The Slatest

Republicans Should Own the Libs by Abolishing the Electoral College

A small group of people hold Trump, U.S., and thin blue line flags.
Supporters of President Donald Trump hold a rally in Los Angeles on Wednesday. Frederic J. Brown/Getty Images

Republicans have won the popular vote in only one election in the 21st century. Yet they’ve managed to hold the White House for 12 of the past 20 years. So, it’s not surprising that views on ending the Electoral College in favor of the national popular vote break down along partisan lines. The GOP’s inability to command a nationwide majority has also led some senior Republicans to assert some fairly nutty ideas about democracy.

On one level, the 2020 election was more of the same. There was almost no doubt before Nov. 3 that Joe Biden would carry the popular vote, and indeed he looks set to win it by more than 5 million votes—a record. But this election also scrambled some long-prevailing narratives about the country’s political demography. In short, Republicans may now have a once-in-a-generation chance to bet on themselves by supporting the abolition of the Electoral College–and make Democrats look really stupid in the process.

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The conventional wisdom has long held that high-turnout elections favor Democrats. There’s a reason for the GOP’s hostility to universal mail-in ballots, early voting, and other measures to make voting easier. But in the highest turnout election, percentage-wise, since 1900, Trump expanded his electorate, earning more votes than any other presidential candidate in history—except for Biden.

Some of that expansion came in deep-blue states. Analyst Dave Wasserman notes that Hawaii appears to have had the largest vote increase between 2016 and 2020 (33.8 percent) as well as the biggest pro-Trump swing (-32.2 points to -29.5 points.) “If anything, the move to universal mail ballots might have helped Trump by drawing out relatively disengaged voters,” he wrote. Hawaii is not going to go Republican any time soon, but it’s not crazy to think the margins could continue to shift.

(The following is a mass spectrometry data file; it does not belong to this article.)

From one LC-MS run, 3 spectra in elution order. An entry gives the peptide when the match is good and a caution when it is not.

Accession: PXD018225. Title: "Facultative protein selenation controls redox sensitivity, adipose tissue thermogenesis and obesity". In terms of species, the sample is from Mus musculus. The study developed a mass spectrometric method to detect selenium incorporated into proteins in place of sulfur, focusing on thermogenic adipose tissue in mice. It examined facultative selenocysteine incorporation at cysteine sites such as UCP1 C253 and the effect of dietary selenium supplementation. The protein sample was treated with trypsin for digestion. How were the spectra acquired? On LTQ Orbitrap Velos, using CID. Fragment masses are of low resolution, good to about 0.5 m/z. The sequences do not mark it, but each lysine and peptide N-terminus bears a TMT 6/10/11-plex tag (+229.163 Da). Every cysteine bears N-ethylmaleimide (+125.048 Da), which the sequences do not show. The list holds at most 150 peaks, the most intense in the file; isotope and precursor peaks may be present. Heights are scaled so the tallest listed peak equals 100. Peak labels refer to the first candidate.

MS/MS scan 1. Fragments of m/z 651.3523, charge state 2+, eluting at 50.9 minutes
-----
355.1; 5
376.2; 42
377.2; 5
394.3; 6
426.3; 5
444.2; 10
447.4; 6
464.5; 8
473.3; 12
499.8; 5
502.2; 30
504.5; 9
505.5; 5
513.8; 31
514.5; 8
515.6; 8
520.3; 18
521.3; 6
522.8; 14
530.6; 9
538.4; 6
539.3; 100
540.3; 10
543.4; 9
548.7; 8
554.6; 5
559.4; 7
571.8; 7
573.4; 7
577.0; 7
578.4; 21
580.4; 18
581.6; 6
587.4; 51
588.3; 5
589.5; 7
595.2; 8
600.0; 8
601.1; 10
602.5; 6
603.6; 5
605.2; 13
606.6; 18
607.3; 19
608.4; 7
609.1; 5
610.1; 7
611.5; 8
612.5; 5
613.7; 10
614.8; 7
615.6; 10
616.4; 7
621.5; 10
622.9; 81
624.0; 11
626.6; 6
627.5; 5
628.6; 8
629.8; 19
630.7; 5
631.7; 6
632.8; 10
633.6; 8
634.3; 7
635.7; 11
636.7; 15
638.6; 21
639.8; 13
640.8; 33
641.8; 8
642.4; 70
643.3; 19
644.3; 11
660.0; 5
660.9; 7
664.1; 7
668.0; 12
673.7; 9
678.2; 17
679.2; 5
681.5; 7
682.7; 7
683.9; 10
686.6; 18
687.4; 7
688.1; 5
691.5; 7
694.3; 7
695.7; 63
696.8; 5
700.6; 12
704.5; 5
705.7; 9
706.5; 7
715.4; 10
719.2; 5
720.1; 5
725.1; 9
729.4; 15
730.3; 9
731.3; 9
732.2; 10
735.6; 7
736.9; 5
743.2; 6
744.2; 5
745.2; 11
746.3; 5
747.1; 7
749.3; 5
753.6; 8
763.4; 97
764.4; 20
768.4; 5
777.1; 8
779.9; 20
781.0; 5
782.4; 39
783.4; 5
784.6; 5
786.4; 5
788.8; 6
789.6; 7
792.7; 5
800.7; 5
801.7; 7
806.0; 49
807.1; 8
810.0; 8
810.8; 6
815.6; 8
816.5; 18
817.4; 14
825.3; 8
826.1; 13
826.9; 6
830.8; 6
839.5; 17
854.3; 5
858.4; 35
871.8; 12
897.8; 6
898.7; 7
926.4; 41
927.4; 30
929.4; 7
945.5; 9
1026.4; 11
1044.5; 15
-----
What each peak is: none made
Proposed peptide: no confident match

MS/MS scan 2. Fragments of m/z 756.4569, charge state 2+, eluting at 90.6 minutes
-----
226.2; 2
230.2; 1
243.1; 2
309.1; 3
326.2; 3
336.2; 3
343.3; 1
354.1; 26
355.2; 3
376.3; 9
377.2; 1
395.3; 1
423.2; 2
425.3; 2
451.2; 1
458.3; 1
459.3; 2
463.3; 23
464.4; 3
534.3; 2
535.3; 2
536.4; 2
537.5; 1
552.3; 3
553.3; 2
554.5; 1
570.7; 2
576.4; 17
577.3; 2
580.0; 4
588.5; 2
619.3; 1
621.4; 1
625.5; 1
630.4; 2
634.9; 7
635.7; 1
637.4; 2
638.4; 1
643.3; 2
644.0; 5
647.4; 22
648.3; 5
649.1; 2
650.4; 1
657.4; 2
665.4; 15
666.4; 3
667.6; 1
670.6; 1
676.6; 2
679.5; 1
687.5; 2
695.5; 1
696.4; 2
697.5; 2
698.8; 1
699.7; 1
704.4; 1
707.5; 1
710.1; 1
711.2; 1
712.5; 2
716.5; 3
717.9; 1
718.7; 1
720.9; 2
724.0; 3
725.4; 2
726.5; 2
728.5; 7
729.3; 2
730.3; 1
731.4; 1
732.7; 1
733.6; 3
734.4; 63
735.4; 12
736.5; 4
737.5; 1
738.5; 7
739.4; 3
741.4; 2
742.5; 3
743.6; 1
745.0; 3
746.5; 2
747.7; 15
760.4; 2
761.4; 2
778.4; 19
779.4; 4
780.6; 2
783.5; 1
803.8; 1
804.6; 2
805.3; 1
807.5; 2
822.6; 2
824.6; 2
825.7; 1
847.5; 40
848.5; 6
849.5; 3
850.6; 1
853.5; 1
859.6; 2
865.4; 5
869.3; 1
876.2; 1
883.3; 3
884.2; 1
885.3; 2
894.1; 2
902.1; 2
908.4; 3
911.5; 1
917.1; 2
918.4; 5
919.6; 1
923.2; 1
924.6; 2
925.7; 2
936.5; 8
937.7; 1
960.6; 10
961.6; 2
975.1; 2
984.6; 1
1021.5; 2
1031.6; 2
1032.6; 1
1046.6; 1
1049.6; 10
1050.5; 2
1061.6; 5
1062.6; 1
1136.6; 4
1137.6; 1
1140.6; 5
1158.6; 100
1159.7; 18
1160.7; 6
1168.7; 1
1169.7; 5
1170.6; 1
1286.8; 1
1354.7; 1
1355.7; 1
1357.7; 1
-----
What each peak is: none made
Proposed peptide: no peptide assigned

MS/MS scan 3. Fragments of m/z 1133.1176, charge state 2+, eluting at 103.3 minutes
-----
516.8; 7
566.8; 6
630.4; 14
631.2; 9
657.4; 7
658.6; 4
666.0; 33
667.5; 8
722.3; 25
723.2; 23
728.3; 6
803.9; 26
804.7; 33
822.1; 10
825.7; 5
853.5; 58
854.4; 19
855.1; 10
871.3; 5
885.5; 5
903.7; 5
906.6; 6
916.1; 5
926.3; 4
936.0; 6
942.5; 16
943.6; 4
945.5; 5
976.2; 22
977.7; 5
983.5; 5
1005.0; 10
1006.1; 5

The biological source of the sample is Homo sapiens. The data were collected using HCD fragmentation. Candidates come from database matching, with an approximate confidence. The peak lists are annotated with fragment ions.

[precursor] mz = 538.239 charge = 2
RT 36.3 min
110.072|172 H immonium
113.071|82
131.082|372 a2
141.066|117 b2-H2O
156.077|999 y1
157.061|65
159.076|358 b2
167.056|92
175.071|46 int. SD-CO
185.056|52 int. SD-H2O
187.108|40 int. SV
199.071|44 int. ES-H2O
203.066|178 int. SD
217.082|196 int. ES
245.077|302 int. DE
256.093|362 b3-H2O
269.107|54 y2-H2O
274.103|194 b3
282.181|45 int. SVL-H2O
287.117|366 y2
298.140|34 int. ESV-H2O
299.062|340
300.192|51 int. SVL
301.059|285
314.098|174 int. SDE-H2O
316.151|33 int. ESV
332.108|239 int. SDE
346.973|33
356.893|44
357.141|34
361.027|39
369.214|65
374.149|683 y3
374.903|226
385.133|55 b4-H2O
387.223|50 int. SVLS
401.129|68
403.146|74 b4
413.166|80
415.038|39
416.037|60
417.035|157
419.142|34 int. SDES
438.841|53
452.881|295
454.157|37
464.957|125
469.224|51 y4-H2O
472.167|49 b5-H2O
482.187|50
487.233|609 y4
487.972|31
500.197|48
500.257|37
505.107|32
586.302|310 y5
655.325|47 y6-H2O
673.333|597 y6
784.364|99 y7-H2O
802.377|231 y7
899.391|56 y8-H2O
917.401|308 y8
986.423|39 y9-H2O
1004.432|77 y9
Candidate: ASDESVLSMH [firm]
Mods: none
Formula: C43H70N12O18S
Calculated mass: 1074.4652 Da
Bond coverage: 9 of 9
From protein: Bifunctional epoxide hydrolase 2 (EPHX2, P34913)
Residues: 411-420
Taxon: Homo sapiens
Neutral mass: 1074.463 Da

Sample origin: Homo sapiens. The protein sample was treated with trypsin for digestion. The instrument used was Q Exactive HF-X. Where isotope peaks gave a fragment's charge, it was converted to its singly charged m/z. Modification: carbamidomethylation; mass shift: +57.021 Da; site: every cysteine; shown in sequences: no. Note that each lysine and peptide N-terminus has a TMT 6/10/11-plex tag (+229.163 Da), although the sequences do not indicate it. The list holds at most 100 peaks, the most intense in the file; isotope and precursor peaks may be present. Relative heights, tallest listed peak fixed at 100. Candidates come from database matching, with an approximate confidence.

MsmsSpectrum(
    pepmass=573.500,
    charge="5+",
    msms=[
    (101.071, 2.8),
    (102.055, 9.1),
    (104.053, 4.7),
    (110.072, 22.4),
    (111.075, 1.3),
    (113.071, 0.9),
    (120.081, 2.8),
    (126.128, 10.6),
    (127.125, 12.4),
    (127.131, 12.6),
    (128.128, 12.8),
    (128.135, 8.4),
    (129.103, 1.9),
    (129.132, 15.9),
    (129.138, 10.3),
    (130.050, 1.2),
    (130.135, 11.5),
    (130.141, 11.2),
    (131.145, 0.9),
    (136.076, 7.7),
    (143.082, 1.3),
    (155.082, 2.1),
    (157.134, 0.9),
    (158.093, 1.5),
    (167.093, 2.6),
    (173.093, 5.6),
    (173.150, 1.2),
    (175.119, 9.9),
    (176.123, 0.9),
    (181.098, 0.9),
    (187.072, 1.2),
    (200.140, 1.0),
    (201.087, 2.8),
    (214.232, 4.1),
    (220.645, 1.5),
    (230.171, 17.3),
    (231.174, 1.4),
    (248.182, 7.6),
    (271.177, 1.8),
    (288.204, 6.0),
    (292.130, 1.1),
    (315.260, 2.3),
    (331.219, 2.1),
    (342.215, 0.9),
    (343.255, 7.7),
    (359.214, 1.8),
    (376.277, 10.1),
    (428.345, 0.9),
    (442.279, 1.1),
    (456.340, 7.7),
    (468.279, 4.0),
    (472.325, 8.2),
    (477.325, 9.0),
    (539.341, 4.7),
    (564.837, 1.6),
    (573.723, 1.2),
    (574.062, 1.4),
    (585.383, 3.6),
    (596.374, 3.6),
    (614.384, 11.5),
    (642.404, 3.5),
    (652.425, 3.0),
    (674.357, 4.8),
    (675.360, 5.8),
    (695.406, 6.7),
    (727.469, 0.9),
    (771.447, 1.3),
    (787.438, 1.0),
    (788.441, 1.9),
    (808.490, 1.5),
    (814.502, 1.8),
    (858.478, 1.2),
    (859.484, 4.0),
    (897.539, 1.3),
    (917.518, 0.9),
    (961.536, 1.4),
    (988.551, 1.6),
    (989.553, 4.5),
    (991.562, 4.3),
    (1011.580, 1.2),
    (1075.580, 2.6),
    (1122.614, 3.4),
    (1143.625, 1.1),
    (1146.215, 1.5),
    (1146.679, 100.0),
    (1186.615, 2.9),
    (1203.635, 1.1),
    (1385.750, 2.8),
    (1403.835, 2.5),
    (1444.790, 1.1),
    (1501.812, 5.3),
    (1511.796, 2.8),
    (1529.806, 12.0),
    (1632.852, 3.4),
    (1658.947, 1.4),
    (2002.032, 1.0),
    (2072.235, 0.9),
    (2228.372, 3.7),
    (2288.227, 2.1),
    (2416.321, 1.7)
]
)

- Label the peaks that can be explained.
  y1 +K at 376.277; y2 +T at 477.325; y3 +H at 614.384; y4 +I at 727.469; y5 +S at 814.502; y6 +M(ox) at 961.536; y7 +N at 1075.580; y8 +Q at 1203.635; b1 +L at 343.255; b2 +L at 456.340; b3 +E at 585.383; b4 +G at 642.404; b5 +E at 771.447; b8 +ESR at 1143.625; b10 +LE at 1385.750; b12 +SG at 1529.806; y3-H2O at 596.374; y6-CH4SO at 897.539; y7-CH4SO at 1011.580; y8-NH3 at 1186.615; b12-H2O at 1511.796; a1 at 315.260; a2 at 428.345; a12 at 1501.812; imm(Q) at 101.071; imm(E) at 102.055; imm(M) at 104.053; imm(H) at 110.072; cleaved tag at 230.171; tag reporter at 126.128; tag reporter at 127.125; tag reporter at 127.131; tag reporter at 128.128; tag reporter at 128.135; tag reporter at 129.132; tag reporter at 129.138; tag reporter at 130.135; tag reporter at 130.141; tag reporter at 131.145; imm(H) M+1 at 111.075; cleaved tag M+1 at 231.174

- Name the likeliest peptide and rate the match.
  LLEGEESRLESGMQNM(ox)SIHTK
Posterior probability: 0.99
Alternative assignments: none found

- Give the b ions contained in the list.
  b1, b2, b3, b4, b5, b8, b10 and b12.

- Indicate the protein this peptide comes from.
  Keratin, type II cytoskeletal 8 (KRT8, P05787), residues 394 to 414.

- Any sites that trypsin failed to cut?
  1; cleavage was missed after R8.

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Trump has claimed in the past that he could have beaten Hillary Clinton in the popular vote if he had campaigned in blue states like New York and California. Whether or not that’s true, the notion itself is not absurd. Trump earned 5.4 million votes in California in 2020—more than the entire population of most of the states he won—despite the fact that those 5.4 million Californians were entirely irrelevant in this election and there was little effort put into the state. Imagine how many of them there might be if the party were trying to win there.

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A big part of the reason for the GOP’s current Electoral College advantage is that the party dominates in rural areas, which are overrepresented, while Democrats tend to cluster in cities. But that narrative is looking a little more questionable as well. Much of the Republican suspicion around Pennsylvania’s vote has focused—in depressingly predictable fashion—on Philadelphia, but Trump actually improved his performance in the city; it was in the surrounding suburbs where he lost ground. Trump gained votes in New York City this year as well, with his largest gains coming from the South Bronx.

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Liberals have long believed that the country’s demographic future would assure their dominance, as the country became gradually less white. That storyline is looking a little shakier after Trump grew his share of the Asian, Black, and Latino vote this year.

Again—it’s unlikely Republicans will win the majority of these groups any time soon, but it’s not outlandish to think they could improve their margins to the point that they wouldn’t be dependent on the artificially inflated votes of predominantly white, rural areas forever.

On the other side, this election could also be taken as a warning that the GOP’s hammerlock on the Electoral College advantage won’t last forever. It looks almost certain now that Biden narrowly won Georgia (which hasn’t voted for a Democrat since 1992) and Arizona (1996). The real tipping point in this conversation will be Texas, which hasn’t gone blue since 1976 but has been getting tighter in the past three elections. Trump won it 52.2–46.4 percent this time. If Texas and its 38 electoral votes become genuinely winnable, Democrats may suddenly go quiet on abolishing the Electoral College, and Republicans will have missed a chance to get on the right side of this issue.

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Just picture it: It’s 2028, and Sen. Fill-in-the-Blank has just defeated Kamala Harris in the first presidential election decided by national popular vote. A frazzled Steve Kornacki notices that Harris won more votes in Texas, but these were offset by Republican gains across the Upper Midwest and Northeast. With no calculator handy, Kornacki does some quick math in his head and realizes that Harris would have won the Electoral College if the two parties hadn’t come together to abolish an antiquated and undemocratic system.

Republicans, imagine how good that would feel! Don’t let it slip away.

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